It is important to shortly report the details of a meeting in case we email a person for the first time so that a he/she may easily remember about us.
“It was great to meet you at last night’s networking event.”

Email Overview

Emails’ subjects basically sum up the content of our message and in order to let our reader properly understand it, we must be careful about overusing words e.g. no less than 3, no more than 8. It’s very recommended to include a meaningful heading in the subject line along with a brief outline of what the email body will contain. e.g. [RE] Reply [FW] forwarded message [FYI] For your information.

On top of that, let’s include significant elements of what the email is actually about.

Good Examples  

SLIDE Communication Plan: Please Review by 4 PM 
Expansion Report Extension Requested until Friday 
Your BookShop Order Delivery Dec 2  

Bad Examples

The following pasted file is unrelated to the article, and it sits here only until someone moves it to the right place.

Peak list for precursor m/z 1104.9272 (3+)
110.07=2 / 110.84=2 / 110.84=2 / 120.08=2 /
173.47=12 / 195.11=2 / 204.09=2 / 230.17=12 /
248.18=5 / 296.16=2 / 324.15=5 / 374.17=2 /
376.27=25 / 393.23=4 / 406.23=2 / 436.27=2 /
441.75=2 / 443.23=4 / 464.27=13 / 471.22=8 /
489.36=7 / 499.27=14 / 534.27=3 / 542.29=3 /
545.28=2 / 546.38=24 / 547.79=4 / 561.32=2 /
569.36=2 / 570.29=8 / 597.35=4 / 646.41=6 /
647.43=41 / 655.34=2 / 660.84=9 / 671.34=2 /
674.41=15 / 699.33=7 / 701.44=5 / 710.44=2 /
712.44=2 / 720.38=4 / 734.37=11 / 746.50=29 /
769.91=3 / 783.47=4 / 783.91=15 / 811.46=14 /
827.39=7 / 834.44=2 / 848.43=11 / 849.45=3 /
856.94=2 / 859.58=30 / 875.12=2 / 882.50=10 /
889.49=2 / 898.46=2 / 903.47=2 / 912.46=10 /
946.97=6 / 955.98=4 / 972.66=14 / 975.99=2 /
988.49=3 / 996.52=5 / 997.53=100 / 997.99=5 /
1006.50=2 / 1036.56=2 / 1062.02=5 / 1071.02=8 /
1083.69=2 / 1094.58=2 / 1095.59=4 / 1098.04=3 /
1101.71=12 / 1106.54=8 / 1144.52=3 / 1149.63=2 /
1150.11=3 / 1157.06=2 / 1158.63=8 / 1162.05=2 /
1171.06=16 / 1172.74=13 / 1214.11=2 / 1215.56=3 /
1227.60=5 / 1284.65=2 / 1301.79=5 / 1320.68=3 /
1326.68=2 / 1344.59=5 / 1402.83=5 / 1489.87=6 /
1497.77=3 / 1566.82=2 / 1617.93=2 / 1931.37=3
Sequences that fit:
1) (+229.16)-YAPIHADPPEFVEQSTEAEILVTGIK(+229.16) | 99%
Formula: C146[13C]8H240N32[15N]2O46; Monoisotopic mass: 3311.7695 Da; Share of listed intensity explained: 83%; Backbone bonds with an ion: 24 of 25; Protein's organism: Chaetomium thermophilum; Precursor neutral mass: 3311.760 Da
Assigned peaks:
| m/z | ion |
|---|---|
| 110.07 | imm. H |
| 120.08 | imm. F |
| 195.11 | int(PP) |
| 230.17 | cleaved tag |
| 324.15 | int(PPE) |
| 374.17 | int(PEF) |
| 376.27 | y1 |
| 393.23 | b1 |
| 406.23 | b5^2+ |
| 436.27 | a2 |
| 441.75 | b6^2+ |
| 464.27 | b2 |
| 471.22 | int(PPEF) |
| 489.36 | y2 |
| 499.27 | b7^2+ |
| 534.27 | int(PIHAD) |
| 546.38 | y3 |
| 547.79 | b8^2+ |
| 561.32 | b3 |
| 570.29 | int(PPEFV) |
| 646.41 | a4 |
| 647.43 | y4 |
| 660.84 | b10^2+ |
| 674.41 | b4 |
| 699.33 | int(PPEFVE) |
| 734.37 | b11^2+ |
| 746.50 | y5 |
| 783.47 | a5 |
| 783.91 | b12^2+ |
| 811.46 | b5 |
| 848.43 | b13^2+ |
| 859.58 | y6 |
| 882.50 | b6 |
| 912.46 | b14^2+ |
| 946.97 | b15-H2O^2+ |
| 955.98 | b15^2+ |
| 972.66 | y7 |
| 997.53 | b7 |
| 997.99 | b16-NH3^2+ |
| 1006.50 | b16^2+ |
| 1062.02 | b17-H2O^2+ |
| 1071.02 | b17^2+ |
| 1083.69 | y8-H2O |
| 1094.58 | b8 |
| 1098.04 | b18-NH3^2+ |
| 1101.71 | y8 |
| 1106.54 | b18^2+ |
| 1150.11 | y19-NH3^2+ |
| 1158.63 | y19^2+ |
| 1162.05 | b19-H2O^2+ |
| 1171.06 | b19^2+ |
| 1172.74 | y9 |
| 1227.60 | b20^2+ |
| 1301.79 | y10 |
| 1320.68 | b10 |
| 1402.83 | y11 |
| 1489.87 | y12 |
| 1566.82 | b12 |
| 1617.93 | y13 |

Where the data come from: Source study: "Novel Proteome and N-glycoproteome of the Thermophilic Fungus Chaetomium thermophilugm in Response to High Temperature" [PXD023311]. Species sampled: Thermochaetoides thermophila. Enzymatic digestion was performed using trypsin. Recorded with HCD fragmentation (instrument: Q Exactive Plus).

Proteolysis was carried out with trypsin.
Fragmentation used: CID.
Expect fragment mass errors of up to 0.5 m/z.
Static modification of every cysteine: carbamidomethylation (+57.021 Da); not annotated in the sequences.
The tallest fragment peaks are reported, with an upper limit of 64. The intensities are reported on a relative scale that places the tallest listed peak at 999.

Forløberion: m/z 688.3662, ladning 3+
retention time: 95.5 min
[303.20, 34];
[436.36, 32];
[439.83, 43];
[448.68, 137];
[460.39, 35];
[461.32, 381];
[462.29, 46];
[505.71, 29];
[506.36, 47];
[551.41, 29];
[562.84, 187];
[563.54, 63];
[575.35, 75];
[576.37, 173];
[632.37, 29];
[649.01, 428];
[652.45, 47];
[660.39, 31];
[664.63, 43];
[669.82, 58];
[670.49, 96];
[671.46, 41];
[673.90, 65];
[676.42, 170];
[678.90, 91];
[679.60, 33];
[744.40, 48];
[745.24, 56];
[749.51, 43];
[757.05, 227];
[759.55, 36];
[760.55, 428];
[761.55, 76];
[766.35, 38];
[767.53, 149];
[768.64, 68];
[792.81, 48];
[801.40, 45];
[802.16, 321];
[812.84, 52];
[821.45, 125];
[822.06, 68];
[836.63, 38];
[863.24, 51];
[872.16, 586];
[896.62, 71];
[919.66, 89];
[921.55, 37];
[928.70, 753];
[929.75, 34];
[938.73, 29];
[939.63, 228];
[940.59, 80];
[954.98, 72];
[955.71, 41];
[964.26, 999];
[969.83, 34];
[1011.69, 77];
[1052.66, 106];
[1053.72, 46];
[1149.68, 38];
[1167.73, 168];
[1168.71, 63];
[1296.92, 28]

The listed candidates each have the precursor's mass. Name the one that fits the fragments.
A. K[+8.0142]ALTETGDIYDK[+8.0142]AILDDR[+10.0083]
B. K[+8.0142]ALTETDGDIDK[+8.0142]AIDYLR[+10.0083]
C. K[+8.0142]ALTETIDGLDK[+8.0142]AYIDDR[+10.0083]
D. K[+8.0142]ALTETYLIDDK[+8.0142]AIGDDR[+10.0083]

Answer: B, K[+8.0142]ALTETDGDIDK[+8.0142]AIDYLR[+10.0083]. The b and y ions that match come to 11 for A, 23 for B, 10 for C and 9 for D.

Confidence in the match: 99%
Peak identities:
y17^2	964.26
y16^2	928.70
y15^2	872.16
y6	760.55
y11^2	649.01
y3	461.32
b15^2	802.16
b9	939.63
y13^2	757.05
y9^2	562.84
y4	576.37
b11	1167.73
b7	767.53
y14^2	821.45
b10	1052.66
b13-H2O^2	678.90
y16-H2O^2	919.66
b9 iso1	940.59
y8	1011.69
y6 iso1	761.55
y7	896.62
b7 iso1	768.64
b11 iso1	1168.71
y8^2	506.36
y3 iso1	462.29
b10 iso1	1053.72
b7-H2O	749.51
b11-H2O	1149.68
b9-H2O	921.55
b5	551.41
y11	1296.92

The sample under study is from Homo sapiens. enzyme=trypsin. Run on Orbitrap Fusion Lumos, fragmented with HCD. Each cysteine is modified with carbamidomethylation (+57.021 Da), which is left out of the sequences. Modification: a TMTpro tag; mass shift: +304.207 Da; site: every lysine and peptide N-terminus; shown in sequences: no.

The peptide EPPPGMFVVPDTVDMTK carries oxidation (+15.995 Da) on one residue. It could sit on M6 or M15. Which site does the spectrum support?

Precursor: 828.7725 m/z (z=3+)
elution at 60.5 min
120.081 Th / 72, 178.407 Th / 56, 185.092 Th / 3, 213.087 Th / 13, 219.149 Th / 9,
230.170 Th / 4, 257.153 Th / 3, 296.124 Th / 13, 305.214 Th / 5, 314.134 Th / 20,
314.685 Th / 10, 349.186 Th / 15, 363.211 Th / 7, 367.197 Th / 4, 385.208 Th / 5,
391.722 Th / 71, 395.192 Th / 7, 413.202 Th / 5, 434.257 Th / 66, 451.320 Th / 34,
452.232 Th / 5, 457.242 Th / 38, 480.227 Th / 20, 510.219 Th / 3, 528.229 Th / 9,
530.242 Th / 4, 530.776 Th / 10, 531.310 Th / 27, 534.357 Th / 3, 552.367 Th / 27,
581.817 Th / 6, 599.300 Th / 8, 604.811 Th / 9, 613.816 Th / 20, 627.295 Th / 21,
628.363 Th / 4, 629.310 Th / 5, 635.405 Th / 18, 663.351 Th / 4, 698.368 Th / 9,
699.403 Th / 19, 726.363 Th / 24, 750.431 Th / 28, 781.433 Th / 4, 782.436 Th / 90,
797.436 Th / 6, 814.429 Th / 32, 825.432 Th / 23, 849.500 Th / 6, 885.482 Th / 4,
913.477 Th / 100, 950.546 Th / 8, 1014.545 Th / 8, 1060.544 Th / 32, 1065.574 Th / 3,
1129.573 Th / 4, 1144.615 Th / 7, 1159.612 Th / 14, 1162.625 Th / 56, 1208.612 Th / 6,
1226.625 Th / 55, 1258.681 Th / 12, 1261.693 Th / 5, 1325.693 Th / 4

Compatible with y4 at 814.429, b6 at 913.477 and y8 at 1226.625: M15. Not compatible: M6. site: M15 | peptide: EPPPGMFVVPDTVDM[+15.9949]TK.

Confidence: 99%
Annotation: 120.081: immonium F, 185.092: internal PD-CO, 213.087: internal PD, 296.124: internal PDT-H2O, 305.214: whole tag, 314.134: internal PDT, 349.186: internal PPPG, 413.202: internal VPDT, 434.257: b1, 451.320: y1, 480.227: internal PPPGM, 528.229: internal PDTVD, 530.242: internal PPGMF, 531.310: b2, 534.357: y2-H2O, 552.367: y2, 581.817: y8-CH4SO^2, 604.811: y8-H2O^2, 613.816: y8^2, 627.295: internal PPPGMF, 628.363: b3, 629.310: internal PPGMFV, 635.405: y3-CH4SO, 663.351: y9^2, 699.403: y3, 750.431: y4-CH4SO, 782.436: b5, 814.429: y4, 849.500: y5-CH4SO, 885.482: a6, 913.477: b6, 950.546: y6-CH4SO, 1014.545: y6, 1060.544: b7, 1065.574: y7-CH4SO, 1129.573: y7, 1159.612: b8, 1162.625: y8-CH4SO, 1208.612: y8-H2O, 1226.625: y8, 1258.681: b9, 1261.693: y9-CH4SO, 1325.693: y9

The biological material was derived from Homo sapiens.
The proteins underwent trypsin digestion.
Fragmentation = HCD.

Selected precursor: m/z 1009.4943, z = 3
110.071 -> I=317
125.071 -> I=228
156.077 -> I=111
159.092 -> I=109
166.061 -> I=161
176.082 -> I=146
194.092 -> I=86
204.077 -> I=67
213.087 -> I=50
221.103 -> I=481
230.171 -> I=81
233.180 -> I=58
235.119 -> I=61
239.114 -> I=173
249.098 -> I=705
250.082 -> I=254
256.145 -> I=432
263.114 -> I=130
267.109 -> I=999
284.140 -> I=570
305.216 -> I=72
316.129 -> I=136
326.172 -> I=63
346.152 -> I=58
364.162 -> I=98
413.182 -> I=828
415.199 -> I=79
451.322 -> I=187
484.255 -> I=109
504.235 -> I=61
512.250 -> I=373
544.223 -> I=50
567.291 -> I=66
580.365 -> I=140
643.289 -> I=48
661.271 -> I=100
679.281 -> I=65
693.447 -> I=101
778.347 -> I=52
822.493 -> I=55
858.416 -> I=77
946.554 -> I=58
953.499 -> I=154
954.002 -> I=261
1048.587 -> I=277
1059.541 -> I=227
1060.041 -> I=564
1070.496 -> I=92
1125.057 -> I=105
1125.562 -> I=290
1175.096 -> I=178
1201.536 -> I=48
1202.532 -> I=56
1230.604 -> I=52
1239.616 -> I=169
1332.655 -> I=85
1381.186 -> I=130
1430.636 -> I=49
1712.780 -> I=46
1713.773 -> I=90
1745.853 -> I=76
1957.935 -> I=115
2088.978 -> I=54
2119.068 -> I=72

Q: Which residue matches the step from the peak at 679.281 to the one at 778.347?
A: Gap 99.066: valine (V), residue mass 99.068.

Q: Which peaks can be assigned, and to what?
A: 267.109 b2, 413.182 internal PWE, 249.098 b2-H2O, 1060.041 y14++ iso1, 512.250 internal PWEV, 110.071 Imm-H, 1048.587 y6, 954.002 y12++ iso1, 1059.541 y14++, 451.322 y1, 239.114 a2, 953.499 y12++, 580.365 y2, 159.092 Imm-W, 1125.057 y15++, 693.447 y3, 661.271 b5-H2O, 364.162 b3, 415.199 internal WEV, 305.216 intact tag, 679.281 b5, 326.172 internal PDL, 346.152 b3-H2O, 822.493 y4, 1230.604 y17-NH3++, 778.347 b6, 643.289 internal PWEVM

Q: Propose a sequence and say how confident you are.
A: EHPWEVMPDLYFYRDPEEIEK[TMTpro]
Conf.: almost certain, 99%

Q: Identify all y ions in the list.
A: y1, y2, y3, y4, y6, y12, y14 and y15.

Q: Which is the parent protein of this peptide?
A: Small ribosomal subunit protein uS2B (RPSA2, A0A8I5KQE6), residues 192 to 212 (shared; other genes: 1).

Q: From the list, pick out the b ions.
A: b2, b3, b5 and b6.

For Your Review
Questions About the Meeting of Last Wednesday in Brussels



Proper and crisp greetings must be included – regardless of the mail’s length – along with names whenever possible. Let’s not forget we must not start with the body of the mail and always include a signature at the very end – a formal choice is always the best option, such as:

Dear Professor Brown, Hello Ms. White  



Being cordial always pays off in case you might not know the person who you are e-mailing, so use:

To whom it may concern, Dear members of the steering committee, Hello everyone,

The way we end a mail – by always putting our own name or our organisation’s – is crucial as we let our recipient aware of who’s written it.

Mary Smiths
Senior Partner
IDS Company 


Cc: and Bcc: (‘carbon copy’ and ‘blind carbon copy’)